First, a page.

When a referee is thought to have missed an obvious call, cynical spectators sometimes accuse the official of afterward making what’s known as a “make-up” call to compensate for the earlier blunder. Was that why I felt so certain I had to blow my whistle? Was the foul I called on Bob in the semi-final game my way of smoothing over any hard feelings Michael might still harbor after his ejection from the game weeks before? Was my knee-jerk reaction to Michael’s missed lay-up nothing more than a naïve attempt to put right, in the single blast of a whistle, years of systemic injustices Michael and his team felt they had suffered? Is make-up officiating even ethical?


Years later, I would have an insightful conversation on perspective with Stephen Covey. We had lived in the same town for the first 19 years of my life, and he and my father had been business partners on a couple of small projects. I had met Steve a few times socially in my youth, even introducing him as the featured speaker at my high school graduation. In 1995, the two of us happened to be conducting seminars at the same hotel in Pebble Beach, California. We bumped into one another on a lunch break, and after catching up—Mr. Seek-First-To-Understand only wanted to ask about Kari and me and the well-being of her parents and mine—I managed to squeeze in a question about principle-centered leadership, a concept Steve had written a book about. I had recently met with his consulting team to explore how the concept of principle-centeredness could be applied to systems architecture. “What if,” I put to them, “I could use your system to derive the architectural principles of an organization?”

“You don’t understand, Scott,” they had replied. “The principles we’re espousing are altogether separate from what you’re talking about. They’re also quite specific and not really intended to be transferred into a different context.”

So, at lunch that day, I asked Steve how far his metaphor of True North-ness extended? Citing Bohm’s idea that the words theory and theater shared the same Greek roots, I asked him whether he thought the relatively minuscule difference in angle between a woman looking at the North Star while standing on the shore of New Zealand’s Lake Wanaka replicated the same perspective of the two of us basking in Pebble Beach, California’s bright sunshine and who could not yet see the night sky. Will all three of us experience, as it were, the same stage play?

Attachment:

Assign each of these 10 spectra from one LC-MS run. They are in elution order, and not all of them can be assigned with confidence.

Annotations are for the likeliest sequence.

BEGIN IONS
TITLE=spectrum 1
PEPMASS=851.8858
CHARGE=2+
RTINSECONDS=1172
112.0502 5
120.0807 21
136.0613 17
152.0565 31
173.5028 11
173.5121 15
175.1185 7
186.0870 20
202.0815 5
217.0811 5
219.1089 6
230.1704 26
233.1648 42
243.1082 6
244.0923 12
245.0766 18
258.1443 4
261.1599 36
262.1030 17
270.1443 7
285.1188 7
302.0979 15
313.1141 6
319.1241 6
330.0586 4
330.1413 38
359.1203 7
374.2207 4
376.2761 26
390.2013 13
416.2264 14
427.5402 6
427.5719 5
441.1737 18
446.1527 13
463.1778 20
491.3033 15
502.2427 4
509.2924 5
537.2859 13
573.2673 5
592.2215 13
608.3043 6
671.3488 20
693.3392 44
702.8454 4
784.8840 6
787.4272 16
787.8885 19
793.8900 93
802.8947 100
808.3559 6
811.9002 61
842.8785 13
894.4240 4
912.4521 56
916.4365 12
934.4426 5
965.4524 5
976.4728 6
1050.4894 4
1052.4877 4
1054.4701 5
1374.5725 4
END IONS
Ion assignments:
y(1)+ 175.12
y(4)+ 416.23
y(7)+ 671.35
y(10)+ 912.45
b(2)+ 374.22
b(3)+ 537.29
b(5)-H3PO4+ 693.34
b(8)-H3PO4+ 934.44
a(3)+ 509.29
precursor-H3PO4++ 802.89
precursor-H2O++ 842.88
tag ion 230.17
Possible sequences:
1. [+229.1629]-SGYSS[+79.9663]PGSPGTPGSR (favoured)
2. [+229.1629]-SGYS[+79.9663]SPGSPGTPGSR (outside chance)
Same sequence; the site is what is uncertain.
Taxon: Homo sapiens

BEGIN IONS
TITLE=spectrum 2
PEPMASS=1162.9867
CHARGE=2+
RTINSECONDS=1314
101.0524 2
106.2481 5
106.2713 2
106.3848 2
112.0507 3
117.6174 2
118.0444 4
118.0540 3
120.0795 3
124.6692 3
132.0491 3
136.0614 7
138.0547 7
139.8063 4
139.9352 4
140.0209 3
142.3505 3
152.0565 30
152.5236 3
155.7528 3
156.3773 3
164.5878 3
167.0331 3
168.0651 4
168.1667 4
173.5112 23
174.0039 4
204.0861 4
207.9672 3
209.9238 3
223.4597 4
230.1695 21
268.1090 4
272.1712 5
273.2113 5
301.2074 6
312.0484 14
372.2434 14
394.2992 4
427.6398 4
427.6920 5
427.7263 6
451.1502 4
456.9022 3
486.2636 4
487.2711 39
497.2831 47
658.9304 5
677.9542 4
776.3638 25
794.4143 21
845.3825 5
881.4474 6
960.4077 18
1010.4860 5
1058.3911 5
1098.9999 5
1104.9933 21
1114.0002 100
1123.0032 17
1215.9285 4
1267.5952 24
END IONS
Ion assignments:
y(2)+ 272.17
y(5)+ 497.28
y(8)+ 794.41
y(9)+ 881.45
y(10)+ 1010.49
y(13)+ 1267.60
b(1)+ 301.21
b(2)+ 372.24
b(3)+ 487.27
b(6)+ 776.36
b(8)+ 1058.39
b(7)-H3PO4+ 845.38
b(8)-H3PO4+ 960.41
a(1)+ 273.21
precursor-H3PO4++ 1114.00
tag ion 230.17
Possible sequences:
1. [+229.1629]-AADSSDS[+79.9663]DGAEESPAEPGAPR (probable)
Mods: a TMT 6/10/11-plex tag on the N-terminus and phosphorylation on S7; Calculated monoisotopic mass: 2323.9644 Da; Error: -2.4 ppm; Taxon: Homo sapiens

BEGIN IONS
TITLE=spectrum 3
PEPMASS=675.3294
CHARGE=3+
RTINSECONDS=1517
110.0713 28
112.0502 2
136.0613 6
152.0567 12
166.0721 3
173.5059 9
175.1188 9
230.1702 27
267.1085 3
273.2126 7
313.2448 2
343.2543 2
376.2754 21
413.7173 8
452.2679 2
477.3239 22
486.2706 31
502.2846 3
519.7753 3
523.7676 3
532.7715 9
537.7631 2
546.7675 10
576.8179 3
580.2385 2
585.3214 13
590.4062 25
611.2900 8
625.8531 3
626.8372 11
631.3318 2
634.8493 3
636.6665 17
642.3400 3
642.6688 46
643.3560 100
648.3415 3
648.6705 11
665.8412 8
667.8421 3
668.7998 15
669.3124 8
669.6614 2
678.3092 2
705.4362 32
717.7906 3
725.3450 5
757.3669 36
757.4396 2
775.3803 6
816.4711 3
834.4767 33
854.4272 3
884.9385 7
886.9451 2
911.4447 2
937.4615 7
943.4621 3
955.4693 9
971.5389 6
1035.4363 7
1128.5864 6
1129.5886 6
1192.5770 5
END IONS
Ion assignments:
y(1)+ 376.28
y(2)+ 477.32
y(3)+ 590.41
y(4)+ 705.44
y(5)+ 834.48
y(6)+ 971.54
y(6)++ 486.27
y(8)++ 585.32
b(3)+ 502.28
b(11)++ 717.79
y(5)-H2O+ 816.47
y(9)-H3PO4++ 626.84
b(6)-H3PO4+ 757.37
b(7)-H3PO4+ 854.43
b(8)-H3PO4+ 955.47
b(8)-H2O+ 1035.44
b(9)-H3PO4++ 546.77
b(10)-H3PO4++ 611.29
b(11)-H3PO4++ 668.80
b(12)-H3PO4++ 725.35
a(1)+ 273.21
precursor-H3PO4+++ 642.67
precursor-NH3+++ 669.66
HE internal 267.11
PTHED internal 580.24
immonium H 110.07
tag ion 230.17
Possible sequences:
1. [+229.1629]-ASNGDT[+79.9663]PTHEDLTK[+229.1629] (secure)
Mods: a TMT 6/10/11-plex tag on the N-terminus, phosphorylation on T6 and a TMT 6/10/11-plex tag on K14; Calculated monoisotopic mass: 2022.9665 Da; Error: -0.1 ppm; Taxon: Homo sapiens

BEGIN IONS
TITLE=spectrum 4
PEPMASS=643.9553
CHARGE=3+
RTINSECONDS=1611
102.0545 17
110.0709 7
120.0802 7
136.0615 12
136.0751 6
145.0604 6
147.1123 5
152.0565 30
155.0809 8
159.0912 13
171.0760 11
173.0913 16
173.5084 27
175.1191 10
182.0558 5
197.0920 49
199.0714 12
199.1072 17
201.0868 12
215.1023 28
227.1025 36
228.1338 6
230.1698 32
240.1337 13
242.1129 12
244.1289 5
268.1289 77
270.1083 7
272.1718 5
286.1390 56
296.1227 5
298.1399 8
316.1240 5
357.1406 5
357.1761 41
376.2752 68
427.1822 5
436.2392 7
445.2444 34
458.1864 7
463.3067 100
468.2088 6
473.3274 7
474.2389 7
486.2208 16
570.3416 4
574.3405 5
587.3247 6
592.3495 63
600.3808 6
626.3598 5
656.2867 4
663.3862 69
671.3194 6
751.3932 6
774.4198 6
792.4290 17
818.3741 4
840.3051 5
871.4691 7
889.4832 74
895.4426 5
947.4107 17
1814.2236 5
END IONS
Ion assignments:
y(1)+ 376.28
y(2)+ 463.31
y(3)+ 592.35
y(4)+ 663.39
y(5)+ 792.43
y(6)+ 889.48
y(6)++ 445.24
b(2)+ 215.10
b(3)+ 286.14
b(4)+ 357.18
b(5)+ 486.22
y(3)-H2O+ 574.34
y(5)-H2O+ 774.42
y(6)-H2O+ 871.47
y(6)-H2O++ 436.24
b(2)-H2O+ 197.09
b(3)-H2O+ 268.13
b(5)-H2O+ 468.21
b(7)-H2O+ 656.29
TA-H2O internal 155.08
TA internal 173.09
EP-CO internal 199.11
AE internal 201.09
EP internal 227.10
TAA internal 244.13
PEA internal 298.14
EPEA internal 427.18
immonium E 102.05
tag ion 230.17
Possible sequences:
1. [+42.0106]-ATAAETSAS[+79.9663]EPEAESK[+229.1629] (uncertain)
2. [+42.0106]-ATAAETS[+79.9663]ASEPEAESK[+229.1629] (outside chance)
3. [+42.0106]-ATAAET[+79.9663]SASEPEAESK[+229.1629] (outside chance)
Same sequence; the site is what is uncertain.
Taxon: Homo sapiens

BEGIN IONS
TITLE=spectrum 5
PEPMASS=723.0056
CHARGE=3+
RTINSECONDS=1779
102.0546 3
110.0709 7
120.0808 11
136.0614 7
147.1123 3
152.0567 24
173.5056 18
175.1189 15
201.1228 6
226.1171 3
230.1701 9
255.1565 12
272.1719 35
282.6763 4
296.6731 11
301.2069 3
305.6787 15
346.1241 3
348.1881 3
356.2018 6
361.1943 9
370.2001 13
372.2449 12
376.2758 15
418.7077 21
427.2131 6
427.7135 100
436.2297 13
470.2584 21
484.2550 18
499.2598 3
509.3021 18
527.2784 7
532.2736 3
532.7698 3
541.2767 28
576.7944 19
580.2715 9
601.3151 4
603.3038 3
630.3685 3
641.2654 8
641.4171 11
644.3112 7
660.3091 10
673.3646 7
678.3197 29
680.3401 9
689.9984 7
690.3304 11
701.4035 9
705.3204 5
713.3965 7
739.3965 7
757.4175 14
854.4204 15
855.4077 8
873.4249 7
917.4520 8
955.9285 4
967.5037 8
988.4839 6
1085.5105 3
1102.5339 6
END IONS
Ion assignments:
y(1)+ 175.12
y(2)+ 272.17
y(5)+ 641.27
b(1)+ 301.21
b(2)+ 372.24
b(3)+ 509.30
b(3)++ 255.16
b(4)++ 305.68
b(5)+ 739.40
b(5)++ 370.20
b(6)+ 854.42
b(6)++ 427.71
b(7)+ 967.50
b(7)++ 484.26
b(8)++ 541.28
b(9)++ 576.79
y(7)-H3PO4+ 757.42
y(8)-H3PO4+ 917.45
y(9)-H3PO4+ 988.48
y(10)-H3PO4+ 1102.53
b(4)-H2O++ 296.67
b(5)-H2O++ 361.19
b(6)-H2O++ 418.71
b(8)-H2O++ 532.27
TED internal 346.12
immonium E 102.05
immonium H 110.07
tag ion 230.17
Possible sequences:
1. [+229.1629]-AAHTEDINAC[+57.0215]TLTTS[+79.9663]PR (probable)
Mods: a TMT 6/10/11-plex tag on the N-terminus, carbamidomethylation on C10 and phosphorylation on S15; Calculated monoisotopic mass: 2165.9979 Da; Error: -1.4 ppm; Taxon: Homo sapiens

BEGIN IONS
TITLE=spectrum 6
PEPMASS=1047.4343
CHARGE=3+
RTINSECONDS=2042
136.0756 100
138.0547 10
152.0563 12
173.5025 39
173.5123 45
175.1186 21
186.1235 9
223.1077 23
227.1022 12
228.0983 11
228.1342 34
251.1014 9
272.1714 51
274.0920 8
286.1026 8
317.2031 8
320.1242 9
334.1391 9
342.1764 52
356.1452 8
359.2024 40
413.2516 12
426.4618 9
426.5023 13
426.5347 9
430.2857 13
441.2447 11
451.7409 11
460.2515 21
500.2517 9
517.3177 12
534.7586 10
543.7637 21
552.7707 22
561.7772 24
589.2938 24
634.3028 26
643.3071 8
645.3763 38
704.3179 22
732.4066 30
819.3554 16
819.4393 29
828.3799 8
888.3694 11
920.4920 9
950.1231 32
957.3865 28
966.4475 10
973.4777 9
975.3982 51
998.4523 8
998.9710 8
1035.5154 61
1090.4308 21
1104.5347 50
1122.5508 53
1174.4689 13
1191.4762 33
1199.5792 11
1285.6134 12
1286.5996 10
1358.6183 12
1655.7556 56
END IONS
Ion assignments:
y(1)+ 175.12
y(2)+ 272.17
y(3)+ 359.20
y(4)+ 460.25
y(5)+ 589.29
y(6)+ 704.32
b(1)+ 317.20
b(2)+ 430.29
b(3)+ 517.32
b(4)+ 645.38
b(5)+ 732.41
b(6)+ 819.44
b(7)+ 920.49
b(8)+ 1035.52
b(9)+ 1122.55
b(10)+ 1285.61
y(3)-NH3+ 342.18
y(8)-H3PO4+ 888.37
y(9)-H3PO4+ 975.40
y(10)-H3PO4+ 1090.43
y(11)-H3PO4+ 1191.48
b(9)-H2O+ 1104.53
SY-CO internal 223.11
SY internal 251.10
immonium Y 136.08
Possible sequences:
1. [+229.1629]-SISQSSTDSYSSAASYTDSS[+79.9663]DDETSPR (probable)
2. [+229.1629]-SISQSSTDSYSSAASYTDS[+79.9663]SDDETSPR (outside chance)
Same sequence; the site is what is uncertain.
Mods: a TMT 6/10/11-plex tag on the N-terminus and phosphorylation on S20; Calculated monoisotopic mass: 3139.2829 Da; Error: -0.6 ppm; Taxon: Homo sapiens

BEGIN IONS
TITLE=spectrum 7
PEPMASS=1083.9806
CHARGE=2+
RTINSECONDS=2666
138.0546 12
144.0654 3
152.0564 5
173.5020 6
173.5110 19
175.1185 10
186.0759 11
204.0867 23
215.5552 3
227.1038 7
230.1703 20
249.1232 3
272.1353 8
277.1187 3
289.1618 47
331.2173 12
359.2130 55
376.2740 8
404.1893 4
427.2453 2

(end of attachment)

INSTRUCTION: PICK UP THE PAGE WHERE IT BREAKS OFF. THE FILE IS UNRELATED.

In reply, Steve asked if I was free the next hour, as there was something he wanted me to see. It was my good fortune that I had a break in my speaking schedule.

I am a child of God
And he has sent me here

Naomi Ward Randall

When I entered his workshop, Steve was reviewing with a room full of human resources professionals some technical aspects of the many resources spread across their tables: an assortment of charts, gadgets, and dials that, without context, I had no basis for understanding them. After I’d been standing in the back of the room for a few minutes, he cued up a video of a people in Mauritius who lived simply compared to the clamor and press of Western society. Once the video began to play, Steve joined me in the back of the room as we watched the video together. Speaking of the harmony of life in the African village juxtaposed ironically with the miscellany cluttering the desks in the foreground, Steve said to me, eyes taking in the two conflicting scenes before us, “Scott, I do all this—the tables, the graphs, the logbooks—to bring these folks into the same ‘theater’ as you call it, so we can explore truths like this“—he gestures towards the village. (In a university course 20 years earlier, Dr. Covey taught me that truth was not things in and of themselves but the knowledge of those things, an indirection that would one day lead me to the title of this blog.) “If I could just teach these people to sing I Am a Child of God, no such translation would be necessary.


[This post was originally published in two parts. Following is Part Two of the original assay.]


Knowledge engineering is like looking for a black cat in a dark room and all the lights are out, and the cat was never there to begin with, and somebody yells, “I found the cat!”

Terry Hipolito

In Michael Behe’s book Darwin’s Black Box, Charles Darwin is said to have predicted of his many theories on organic evolution that when the instruments of observation to hand at the time—he was speaking of the levels of light and magnification possible with his current microscopes—when powerful machines will one day peer deeper behind the cell wall than they, who knows but that his views might then benefit from recalibration.

Darwin’s candor calls up an image of Einstein’s frustration over one of his most compelling theories he could not prove because of a lack of available knowledge. “I need more math!” he famously exclaimed. Although it would take mathematicians years to come up with it, the math Einstein called for was eventually produced and his theory posthumously proven.